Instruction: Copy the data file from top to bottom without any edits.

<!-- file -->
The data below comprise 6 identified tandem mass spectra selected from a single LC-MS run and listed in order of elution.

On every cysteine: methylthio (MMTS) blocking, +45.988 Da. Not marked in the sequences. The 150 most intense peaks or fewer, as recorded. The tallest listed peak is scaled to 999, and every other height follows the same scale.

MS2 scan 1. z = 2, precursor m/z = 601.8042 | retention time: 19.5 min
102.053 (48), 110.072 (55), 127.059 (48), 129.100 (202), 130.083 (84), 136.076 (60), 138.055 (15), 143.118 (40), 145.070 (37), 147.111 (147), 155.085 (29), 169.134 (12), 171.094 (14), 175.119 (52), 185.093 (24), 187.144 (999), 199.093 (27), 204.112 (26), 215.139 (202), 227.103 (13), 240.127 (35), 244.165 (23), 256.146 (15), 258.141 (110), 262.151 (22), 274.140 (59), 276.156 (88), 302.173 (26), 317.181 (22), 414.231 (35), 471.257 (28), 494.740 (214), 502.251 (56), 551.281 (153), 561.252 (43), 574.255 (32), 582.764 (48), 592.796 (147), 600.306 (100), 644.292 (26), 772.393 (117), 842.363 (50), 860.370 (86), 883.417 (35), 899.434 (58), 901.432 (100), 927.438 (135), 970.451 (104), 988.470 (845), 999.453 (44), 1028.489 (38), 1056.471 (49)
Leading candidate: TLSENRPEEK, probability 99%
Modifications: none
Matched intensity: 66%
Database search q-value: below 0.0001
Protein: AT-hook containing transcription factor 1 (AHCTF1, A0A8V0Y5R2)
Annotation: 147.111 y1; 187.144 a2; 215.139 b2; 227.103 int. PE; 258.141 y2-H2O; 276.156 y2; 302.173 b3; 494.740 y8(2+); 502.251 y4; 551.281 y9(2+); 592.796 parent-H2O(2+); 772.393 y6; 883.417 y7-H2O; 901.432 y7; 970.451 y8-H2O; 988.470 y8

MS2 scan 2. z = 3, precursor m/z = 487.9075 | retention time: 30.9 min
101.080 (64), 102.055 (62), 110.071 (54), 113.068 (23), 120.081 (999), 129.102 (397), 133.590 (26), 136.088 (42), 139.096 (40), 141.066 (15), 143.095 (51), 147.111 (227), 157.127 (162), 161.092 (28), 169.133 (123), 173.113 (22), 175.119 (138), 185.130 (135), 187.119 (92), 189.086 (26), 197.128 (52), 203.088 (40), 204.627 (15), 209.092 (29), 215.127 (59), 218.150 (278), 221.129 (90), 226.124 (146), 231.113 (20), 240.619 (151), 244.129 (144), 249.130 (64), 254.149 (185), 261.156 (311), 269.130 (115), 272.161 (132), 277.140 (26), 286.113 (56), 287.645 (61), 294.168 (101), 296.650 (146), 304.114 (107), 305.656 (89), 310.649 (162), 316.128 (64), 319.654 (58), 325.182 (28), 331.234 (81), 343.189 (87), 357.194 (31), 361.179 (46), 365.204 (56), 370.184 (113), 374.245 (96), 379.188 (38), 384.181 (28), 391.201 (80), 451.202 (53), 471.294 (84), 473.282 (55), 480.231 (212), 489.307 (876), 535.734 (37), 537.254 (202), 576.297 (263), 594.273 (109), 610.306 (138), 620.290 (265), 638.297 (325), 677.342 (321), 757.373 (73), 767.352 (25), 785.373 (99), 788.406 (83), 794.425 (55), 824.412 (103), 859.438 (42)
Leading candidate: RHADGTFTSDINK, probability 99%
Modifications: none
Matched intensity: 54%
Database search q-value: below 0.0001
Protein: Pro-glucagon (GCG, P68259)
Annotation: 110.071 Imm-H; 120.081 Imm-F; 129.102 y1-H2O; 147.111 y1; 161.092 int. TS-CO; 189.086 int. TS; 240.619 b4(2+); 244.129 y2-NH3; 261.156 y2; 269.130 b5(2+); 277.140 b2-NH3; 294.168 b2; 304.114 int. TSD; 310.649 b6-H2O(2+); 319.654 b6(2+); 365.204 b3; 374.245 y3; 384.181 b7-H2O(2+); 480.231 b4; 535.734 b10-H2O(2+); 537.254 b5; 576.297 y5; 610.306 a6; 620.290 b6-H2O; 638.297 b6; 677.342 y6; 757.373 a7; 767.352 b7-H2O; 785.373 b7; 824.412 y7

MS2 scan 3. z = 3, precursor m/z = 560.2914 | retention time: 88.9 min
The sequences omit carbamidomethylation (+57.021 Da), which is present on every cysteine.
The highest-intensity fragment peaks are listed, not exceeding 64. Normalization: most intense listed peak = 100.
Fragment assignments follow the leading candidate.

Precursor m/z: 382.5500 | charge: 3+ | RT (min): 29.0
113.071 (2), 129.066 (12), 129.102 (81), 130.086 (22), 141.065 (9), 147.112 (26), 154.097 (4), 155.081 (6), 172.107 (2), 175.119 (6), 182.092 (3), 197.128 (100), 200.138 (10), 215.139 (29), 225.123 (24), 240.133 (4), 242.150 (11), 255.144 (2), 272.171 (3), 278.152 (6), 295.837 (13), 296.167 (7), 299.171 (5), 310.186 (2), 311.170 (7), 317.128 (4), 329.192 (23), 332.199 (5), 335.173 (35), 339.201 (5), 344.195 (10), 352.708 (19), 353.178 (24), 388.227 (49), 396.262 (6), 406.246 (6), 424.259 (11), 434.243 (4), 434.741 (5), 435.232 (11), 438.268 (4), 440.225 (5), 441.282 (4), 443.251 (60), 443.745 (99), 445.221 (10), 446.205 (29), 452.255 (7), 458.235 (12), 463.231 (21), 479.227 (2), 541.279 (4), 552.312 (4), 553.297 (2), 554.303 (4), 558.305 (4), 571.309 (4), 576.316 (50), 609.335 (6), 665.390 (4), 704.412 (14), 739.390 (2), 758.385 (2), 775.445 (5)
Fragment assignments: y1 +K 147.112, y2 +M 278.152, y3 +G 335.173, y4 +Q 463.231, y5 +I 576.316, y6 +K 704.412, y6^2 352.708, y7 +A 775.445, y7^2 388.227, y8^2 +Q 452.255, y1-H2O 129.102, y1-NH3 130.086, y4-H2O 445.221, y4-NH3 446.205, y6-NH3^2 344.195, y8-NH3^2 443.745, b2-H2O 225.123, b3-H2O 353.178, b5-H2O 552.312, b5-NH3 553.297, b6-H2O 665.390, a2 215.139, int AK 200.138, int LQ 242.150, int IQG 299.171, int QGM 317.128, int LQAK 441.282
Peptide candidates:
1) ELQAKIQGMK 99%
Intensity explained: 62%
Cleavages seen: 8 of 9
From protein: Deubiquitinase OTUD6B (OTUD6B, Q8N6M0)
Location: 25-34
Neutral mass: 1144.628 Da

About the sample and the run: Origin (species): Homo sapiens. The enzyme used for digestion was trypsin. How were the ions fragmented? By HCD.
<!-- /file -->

The data below comprise 6 identified tandem mass spectra selected from a single LC-MS run and listed in order of elution.

On every cysteine: methylthio (MMTS) blocking, +45.988 Da. Not marked in the sequences. The 150 most intense peaks or fewer, as recorded. The tallest listed peak is scaled to 999, and every other height follows the same scale.

MS2 scan 1. z = 2, precursor m/z = 601.8042 | retention time: 19.5 min
102.053 (48), 110.072 (55), 127.059 (48), 129.100 (202), 130.083 (84), 136.076 (60), 138.055 (15), 143.118 (40), 145.070 (37), 147.111 (147), 155.085 (29), 169.134 (12), 171.094 (14), 175.119 (52), 185.093 (24), 187.144 (999), 199.093 (27), 204.112 (26), 215.139 (202), 227.103 (13), 240.127 (35), 244.165 (23), 256.146 (15), 258.141 (110), 262.151 (22), 274.140 (59), 276.156 (88), 302.173 (26), 317.181 (22), 414.231 (35), 471.257 (28), 494.740 (214), 502.251 (56), 551.281 (153), 561.252 (43), 574.255 (32), 582.764 (48), 592.796 (147), 600.306 (100), 644.292 (26), 772.393 (117), 842.363 (50), 860.370 (86), 883.417 (35), 899.434 (58), 901.432 (100), 927.438 (135), 970.451 (104), 988.470 (845), 999.453 (44), 1028.489 (38), 1056.471 (49)
Leading candidate: TLSENRPEEK, probability 99%
Modifications: none
Matched intensity: 66%
Database search q-value: below 0.0001
Protein: AT-hook containing transcription factor 1 (AHCTF1, A0A8V0Y5R2)
Annotation: 147.111 y1; 187.144 a2; 215.139 b2; 227.103 int. PE; 258.141 y2-H2O; 276.156 y2; 302.173 b3; 494.740 y8(2+); 502.251 y4; 551.281 y9(2+); 592.796 parent-H2O(2+); 772.393 y6; 883.417 y7-H2O; 901.432 y7; 970.451 y8-H2O; 988.470 y8

MS2 scan 2. z = 3, precursor m/z = 487.9075 | retention time: 30.9 min
101.080 (64), 102.055 (62), 110.071 (54), 113.068 (23), 120.081 (999), 129.102 (397), 133.590 (26), 136.088 (42), 139.096 (40), 141.066 (15), 143.095 (51), 147.111 (227), 157.127 (162), 161.092 (28), 169.133 (123), 173.113 (22), 175.119 (138), 185.130 (135), 187.119 (92), 189.086 (26), 197.128 (52), 203.088 (40), 204.627 (15), 209.092 (29), 215.127 (59), 218.150 (278), 221.129 (90), 226.124 (146), 231.113 (20), 240.619 (151), 244.129 (144), 249.130 (64), 254.149 (185), 261.156 (311), 269.130 (115), 272.161 (132), 277.140 (26), 286.113 (56), 287.645 (61), 294.168 (101), 296.650 (146), 304.114 (107), 305.656 (89), 310.649 (162), 316.128 (64), 319.654 (58), 325.182 (28), 331.234 (81), 343.189 (87), 357.194 (31), 361.179 (46), 365.204 (56), 370.184 (113), 374.245 (96), 379.188 (38), 384.181 (28), 391.201 (80), 451.202 (53), 471.294 (84), 473.282 (55), 480.231 (212), 489.307 (876), 535.734 (37), 537.254 (202), 576.297 (263), 594.273 (109), 610.306 (138), 620.290 (265), 638.297 (325), 677.342 (321), 757.373 (73), 767.352 (25), 785.373 (99), 788.406 (83), 794.425 (55), 824.412 (103), 859.438 (42)
Leading candidate: RHADGTFTSDINK, probability 99%
Modifications: none
Matched intensity: 54%
Database search q-value: below 0.0001
Protein: Pro-glucagon (GCG, P68259)
Annotation: 110.071 Imm-H; 120.081 Imm-F; 129.102 y1-H2O; 147.111 y1; 161.092 int. TS-CO; 189.086 int. TS; 240.619 b4(2+); 244.129 y2-NH3; 261.156 y2; 269.130 b5(2+); 277.140 b2-NH3; 294.168 b2; 304.114 int. TSD; 310.649 b6-H2O(2+); 319.654 b6(2+); 365.204 b3; 374.245 y3; 384.181 b7-H2O(2+); 480.231 b4; 535.734 b10-H2O(2+); 537.254 b5; 576.297 y5; 610.306 a6; 620.290 b6-H2O; 638.297 b6; 677.342 y6; 757.373 a7; 767.352 b7-H2O; 785.373 b7; 824.412 y7

MS2 scan 3. z = 3, precursor m/z = 560.2914 | retention time: 88.9 min
The sequences omit carbamidomethylation (+57.021 Da), which is present on every cysteine.
The highest-intensity fragment peaks are listed, not exceeding 64. Normalization: most intense listed peak = 100.
Fragment assignments follow the leading candidate.

Precursor m/z: 382.5500 | charge: 3+ | RT (min): 29.0
113.071 (2), 129.066 (12), 129.102 (81), 130.086 (22), 141.065 (9), 147.112 (26), 154.097 (4), 155.081 (6), 172.107 (2), 175.119 (6), 182.092 (3), 197.128 (100), 200.138 (10), 215.139 (29), 225.123 (24), 240.133 (4), 242.150 (11), 255.144 (2), 272.171 (3), 278.152 (6), 295.837 (13), 296.167 (7), 299.171 (5), 310.186 (2), 311.170 (7), 317.128 (4), 329.192 (23), 332.199 (5), 335.173 (35), 339.201 (5), 344.195 (10), 352.708 (19), 353.178 (24), 388.227 (49), 396.262 (6), 406.246 (6), 424.259 (11), 434.243 (4), 434.741 (5), 435.232 (11), 438.268 (4), 440.225 (5), 441.282 (4), 443.251 (60), 443.745 (99), 445.221 (10), 446.205 (29), 452.255 (7), 458.235 (12), 463.231 (21), 479.227 (2), 541.279 (4), 552.312 (4), 553.297 (2), 554.303 (4), 558.305 (4), 571.309 (4), 576.316 (50), 609.335 (6), 665.390 (4), 704.412 (14), 739.390 (2), 758.385 (2), 775.445 (5)
Fragment assignments: y1 +K 147.112, y2 +M 278.152, y3 +G 335.173, y4 +Q 463.231, y5 +I 576.316, y6 +K 704.412, y6^2 352.708, y7 +A 775.445, y7^2 388.227, y8^2 +Q 452.255, y1-H2O 129.102, y1-NH3 130.086, y4-H2O 445.221, y4-NH3 446.205, y6-NH3^2 344.195, y8-NH3^2 443.745, b2-H2O 225.123, b3-H2O 353.178, b5-H2O 552.312, b5-NH3 553.297, b6-H2O 665.390, a2 215.139, int AK 200.138, int LQ 242.150, int IQG 299.171, int QGM 317.128, int LQAK 441.282
Peptide candidates:
1) ELQAKIQGMK 99%
Intensity explained: 62%
Cleavages seen: 8 of 9
From protein: Deubiquitinase OTUD6B (OTUD6B, Q8N6M0)
Location: 25-34
Neutral mass: 1144.628 Da

About the sample and the run: Origin (species): Homo sapiens. The enzyme used for digestion was trypsin. How were the ions fragmented? By HCD.